for Physical Chemists by Physical Chemists


Proposed discussion points

The following points are proposed as starting points for discussion. Of course, other points may be raised from the floor. Points are presented here to allow time for more considered opinions to be formed before being debated during the session. Anyone wishing to raise further points for discussion should send them to

The importance of solubility in drug discovery
Mainly the consequence of poor solubility on other assays (bio-assays). I have been noticing that the Med chemists donít really care about poor solubility, because it is an issue that in early development is taken care of (with miraculous formulations). I am not concerned with solubility as such, but the consequences of a bad solubility in the tests done at very early stages of the research that often are decisive in the choice of proceeding or not with a compound.

The importance of solubility on permeability
What happened to a permeability measurement when the compounds assayed is not soluble in water? What really mean the bell-shaped profile of permeability vs Log D often published? The decrease of Permeability at logP/ D> ~5  (in these bell-shaped profile) means a real decrease of Pe or is a consequence of poor aqueous solubility? Why should a compound very lipophilic be less permeable (lower affinity towards lipophilic environment)? Membrane retention? But in this case, we have a problem of poor sink conditions (experimental set-up), and how well can we extrapolate these poor sink condition to the GUT environment, when the blood circulation creates a very big gradient in concentration?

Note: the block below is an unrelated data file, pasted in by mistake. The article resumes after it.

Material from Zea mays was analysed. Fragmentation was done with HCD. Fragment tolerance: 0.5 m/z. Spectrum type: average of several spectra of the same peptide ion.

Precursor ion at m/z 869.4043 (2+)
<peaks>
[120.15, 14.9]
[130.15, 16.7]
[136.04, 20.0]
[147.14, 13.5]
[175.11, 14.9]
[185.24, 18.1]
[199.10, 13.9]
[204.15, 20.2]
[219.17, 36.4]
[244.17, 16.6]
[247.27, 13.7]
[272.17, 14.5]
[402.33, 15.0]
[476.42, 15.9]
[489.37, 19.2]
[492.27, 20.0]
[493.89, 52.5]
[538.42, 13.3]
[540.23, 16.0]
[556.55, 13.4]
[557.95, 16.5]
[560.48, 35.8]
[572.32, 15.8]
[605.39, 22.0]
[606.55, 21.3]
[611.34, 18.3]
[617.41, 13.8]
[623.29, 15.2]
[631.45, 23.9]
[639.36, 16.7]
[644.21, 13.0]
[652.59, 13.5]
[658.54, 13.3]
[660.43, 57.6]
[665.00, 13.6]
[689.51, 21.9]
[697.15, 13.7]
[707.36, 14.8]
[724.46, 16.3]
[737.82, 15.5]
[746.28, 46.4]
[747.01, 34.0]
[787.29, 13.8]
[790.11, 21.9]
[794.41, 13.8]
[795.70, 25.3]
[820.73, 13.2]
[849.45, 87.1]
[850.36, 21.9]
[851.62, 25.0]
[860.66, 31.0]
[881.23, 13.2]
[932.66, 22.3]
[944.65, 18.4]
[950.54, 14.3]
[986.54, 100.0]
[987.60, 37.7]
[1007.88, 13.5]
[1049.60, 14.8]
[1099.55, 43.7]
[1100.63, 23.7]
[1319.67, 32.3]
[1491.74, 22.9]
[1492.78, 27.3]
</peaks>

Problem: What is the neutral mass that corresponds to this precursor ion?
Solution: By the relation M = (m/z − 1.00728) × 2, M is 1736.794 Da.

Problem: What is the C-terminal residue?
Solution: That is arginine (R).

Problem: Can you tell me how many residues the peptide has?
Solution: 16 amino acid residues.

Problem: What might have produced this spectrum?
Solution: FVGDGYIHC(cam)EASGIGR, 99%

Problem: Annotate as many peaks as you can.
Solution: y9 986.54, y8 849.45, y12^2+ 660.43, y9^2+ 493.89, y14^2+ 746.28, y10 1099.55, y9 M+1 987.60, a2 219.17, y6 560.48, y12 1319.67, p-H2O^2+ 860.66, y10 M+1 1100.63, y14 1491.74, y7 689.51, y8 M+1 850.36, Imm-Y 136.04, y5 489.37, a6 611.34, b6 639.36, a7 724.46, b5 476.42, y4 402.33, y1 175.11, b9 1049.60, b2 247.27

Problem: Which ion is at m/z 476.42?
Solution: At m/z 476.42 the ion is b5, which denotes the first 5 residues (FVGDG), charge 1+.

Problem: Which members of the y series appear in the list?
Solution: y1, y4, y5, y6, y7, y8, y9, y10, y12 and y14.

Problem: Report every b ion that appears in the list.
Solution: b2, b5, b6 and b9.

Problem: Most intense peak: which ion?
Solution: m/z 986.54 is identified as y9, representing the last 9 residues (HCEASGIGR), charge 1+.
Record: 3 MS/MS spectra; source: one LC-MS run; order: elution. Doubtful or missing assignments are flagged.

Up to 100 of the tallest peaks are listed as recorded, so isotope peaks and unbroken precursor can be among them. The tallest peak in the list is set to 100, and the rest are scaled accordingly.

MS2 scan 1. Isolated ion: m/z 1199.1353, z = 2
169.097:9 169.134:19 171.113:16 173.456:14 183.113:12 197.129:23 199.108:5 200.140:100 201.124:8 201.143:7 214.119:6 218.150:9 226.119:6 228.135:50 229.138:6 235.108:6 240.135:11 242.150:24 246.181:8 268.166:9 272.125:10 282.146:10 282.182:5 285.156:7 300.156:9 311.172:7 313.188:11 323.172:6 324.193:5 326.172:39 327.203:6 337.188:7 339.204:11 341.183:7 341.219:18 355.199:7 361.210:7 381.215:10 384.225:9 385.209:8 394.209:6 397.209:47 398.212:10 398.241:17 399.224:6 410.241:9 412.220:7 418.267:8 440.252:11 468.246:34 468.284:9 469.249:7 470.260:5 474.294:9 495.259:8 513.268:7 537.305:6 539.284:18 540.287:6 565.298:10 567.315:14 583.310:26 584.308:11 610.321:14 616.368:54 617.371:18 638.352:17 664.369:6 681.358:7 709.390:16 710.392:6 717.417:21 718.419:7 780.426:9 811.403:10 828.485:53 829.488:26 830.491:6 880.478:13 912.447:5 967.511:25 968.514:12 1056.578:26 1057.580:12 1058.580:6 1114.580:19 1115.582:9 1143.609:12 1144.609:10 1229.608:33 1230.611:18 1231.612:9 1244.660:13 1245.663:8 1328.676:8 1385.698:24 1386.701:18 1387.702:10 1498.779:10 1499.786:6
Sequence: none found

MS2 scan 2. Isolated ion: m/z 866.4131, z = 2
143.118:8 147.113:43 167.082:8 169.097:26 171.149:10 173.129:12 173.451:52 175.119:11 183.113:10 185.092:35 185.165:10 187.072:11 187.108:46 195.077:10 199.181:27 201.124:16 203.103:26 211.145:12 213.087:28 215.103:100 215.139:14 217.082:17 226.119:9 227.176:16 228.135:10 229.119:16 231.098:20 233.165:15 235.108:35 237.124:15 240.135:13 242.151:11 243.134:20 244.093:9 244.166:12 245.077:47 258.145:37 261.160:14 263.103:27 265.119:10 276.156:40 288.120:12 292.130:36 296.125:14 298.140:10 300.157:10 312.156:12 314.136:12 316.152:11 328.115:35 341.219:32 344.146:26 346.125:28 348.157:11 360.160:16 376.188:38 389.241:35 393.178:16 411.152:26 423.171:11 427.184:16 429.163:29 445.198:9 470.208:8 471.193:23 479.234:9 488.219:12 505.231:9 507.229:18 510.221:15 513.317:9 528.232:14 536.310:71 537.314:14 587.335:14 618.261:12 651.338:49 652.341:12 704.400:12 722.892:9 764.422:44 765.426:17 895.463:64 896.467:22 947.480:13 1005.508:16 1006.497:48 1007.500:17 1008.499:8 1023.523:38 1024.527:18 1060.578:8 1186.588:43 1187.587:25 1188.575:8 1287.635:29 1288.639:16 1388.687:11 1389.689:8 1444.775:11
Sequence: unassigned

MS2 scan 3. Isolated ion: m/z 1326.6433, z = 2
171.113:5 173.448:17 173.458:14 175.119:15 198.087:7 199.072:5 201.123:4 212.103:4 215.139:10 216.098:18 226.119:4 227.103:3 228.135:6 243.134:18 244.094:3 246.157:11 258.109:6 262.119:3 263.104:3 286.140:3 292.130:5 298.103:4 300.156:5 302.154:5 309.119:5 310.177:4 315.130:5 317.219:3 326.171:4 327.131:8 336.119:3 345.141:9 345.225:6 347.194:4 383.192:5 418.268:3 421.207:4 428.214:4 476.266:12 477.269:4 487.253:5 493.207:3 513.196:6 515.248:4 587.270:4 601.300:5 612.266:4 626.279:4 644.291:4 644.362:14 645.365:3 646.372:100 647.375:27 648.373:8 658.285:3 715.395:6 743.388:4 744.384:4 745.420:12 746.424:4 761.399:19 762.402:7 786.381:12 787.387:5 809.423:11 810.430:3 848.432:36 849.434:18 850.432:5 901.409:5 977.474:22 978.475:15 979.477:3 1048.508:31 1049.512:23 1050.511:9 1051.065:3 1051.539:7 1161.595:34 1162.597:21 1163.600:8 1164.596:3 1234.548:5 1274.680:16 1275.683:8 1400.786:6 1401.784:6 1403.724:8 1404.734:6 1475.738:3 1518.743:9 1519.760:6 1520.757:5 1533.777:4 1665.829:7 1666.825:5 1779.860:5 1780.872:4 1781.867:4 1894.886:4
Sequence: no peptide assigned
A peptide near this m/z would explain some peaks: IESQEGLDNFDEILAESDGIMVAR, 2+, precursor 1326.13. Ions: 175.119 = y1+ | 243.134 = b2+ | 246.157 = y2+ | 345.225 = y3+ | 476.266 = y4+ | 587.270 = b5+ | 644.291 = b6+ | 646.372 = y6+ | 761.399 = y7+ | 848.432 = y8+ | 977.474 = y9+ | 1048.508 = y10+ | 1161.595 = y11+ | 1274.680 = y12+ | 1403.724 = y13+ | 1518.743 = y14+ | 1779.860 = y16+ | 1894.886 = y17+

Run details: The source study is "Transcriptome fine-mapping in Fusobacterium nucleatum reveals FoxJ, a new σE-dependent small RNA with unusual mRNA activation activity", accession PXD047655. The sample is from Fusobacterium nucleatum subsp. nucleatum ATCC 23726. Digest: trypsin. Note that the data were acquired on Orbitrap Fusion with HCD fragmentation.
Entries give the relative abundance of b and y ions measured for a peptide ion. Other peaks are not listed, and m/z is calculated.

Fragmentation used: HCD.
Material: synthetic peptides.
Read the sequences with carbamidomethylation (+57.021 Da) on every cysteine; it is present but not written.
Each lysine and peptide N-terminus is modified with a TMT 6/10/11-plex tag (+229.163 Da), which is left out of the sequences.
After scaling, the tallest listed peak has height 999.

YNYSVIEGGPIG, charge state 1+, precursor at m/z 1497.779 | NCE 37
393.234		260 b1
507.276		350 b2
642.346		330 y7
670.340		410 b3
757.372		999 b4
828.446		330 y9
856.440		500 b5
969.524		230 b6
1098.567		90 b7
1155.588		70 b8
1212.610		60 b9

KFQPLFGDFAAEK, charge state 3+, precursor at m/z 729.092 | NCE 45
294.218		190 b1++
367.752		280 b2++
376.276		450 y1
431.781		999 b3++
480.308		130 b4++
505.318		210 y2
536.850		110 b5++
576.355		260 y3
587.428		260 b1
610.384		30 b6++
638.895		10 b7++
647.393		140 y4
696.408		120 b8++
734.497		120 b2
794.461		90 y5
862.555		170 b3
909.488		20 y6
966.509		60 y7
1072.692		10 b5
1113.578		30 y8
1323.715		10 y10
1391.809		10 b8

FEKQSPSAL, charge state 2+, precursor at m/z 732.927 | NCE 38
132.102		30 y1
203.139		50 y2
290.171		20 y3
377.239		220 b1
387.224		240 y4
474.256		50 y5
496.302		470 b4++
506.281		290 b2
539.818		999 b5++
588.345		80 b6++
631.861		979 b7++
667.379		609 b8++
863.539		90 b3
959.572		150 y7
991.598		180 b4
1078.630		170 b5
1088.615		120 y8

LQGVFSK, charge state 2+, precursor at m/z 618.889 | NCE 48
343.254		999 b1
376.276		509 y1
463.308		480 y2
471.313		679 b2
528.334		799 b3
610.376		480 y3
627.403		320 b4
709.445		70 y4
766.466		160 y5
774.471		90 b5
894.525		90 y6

The need of standardize PAMPA-Pe values, at international level
Pe values obtained with stirring conditions (which are used for more liphophilic compounds, due to the unstirred water layer limitation) are always much higher that Pe obtained in an assay without stirring (for the same compounds). So then the question is; what is high permeability? Is 50 x10-6 cm/s high permeability or low? If I use the stirring conditions I can measure Pe~ 4000x10-6 cm/s for verapamil, while without stirring conditions is Pe~ 50 x10-6 cm/s.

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Last modified: 28 April 2008